Study may have solved the mystery of IBS trigger foods

Researchers pinpointed the mechanism that connects specific foods with the activation of histamine-producing cells.

Dave Yasvinski 3 minute read January 18, 2021
IBS foods

IBS symptoms include abdominal pain, constipation and diarrhea. Getty

Researchers have just discovered the biological mechanism behind irritable bowel syndrome, relieving news for the hundreds of millions of people tired of the way food-induced abdominal pain constantly cramps their style.

The study, conducted at the KU Leuven research university in Belgium, could hold the key to improving the quality of life for people who have found certain foods cause their digestive system to liquidate its assets, despite not having any known allergies or other underlying conditions that could be to blame. The symptoms, which include a maddening mix of abdominal pain, diarrhea and constipation, also takes a steep mental toll on sufferers.

“Very often these patients are not taken seriously by physicians and the lack of an allergic response is used as an argument that this is all in the mind and that they don’t have a problem with their gut physiology,” said Guy Boeckxstaens, the lead author and a gastroenterologist at KU Leuven, according to Live Science. “With these new insights, we provide further evidence that we are dealing with a real disease.”

Previous work by Boeckxstaens and his team determined that blocking histamine — an integral component of the body’s immune system — has a beneficial effect on the condition of people with IBS. The new study goes further, actually pinpointing the mechanism that connects specific foods with the activation of histamine-producing cells, known as mast cells.

Because immune systems do not typically react to food in healthy intestines, Boeckxstaens’ team focused on factors that can compromise this tolerance. Recognizing patients often report a gastrointestinal infection — such as food poisoning — as a precursor to their unsettling symptoms, researchers theorized that the specific food present in the gut at the time of infection might make the immune system sensitive to that item.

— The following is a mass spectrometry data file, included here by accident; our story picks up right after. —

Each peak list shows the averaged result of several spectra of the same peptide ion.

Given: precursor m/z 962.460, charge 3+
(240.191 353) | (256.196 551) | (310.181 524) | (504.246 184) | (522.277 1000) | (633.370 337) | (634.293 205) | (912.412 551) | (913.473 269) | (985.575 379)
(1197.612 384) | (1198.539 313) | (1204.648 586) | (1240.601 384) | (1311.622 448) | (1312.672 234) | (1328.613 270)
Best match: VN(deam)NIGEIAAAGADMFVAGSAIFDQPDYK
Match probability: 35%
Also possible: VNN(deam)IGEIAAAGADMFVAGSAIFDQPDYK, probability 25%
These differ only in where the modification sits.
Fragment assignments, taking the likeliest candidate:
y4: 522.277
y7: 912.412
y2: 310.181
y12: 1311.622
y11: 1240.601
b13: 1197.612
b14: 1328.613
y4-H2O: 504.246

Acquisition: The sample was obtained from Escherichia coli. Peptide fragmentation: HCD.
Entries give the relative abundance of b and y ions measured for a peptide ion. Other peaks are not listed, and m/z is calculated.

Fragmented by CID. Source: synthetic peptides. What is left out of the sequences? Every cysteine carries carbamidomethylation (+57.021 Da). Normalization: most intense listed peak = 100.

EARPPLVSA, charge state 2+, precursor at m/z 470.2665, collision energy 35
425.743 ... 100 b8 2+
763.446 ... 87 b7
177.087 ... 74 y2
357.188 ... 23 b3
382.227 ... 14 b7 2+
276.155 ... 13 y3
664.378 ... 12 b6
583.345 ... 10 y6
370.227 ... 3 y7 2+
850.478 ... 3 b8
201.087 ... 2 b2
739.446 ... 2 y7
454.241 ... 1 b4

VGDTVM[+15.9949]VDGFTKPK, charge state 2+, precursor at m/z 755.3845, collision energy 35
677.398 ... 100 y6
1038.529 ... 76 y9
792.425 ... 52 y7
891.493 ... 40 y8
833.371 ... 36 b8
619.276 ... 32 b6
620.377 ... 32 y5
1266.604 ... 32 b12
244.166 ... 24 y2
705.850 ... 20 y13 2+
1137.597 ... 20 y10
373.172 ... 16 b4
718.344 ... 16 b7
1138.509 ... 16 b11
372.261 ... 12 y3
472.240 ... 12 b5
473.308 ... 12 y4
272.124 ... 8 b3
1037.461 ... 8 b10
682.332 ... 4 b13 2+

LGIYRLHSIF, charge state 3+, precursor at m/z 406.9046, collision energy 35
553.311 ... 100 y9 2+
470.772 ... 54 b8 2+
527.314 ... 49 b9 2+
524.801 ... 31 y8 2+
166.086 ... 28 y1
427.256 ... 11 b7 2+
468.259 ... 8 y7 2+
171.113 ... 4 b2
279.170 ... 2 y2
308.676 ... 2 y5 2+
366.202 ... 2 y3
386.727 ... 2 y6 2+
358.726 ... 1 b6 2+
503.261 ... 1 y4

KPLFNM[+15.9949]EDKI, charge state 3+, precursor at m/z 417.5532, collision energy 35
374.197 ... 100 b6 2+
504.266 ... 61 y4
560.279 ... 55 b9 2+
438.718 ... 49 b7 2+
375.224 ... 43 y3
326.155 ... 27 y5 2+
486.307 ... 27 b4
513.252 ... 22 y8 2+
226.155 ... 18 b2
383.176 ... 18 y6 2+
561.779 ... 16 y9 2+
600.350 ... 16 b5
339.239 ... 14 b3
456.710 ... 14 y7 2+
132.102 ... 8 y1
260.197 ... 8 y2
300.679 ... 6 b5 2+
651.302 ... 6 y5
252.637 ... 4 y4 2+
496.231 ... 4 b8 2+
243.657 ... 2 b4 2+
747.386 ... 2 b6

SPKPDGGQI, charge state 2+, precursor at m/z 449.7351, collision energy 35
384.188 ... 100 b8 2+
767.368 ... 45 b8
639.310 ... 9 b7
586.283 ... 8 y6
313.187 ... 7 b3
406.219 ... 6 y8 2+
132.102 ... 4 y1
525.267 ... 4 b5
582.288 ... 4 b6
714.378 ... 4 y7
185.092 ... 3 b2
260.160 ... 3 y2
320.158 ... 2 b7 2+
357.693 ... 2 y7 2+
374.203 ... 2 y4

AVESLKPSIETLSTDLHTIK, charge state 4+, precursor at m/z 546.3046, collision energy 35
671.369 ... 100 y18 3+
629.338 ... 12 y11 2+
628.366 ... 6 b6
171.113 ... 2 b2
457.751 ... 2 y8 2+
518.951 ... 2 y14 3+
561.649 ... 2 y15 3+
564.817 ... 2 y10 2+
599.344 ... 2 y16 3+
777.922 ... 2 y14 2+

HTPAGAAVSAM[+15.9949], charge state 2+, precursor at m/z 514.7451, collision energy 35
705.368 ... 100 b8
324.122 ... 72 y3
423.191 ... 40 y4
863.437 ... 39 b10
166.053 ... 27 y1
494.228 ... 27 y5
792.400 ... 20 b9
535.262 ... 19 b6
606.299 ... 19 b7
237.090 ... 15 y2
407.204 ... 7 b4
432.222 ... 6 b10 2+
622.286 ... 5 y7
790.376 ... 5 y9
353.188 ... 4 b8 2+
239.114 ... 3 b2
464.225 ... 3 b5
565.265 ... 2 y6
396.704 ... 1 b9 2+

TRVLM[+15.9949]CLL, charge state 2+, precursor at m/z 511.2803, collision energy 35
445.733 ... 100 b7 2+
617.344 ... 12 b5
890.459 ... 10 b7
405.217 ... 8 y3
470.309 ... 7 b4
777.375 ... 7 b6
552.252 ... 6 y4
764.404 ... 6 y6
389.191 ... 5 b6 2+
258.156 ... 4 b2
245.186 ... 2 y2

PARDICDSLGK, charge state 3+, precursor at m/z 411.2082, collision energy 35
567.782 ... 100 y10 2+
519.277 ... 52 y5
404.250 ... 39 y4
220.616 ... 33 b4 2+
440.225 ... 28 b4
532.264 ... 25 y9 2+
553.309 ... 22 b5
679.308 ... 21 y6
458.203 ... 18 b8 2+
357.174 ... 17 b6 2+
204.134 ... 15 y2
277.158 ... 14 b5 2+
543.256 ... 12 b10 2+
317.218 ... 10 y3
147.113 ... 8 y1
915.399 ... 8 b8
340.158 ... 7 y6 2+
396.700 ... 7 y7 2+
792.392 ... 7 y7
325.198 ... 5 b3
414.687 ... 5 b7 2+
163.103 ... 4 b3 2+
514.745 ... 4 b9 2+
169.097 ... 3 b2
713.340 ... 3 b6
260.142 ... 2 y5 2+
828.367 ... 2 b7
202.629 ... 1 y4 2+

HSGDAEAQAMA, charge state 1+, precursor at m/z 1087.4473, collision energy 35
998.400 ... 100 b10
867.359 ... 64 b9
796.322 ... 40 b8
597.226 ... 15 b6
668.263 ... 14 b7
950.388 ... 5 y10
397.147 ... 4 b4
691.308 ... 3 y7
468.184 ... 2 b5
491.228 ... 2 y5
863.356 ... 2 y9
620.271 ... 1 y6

To test this theory, researchers infected mice with a stomach bug at the same time they gave them ovalbumin, the main protein found in egg whites. Once the mice recovered from the infection, they gave them ovalbumin again and found it provoked a similar response from the immune system, causing mast cells to release histamine that prompted intolerance and pain in the digestive system. They also noted this immune response only occurred in the specific area of the intestines that was subject to the infection, suggesting there exists a range of food-related immune diseases.

“At one end of the spectrum, the immune response to a food antigen is very local, as in IBS,” Boeckxstaens said. “At the other end of the spectrum is food allergy, comprising a generalized condition of severe mast cell activation, with an impact on breathing, blood pressure and so on.”

The researchers then tested their findings on humans by injecting antigens connected to IBS, such as wheat, gluten, soy and cow milk, into the intestine walls of a dozen patients with the disease. It produced the same localized immune reaction seen in mice — a reaction that did not occur in participants without IBS. “This is further proof that the mechanism we have unravelled has clinical relevance,” Boeckxstaens said.

Because of the small sample size used in this research, a larger study using anti-histamines to combat IBS is already underway to confirm its findings. “But knowing the mechanism that leads to mast cell activation is crucial and will lead to novel therapies for these patients,” Boeckxstaens said. “Mast cells release many more compounds and mediators than just histamine, so if you can block the activation of these cells, I believe you will have a much more efficient therapy.”

Dave Yasvinski is a writer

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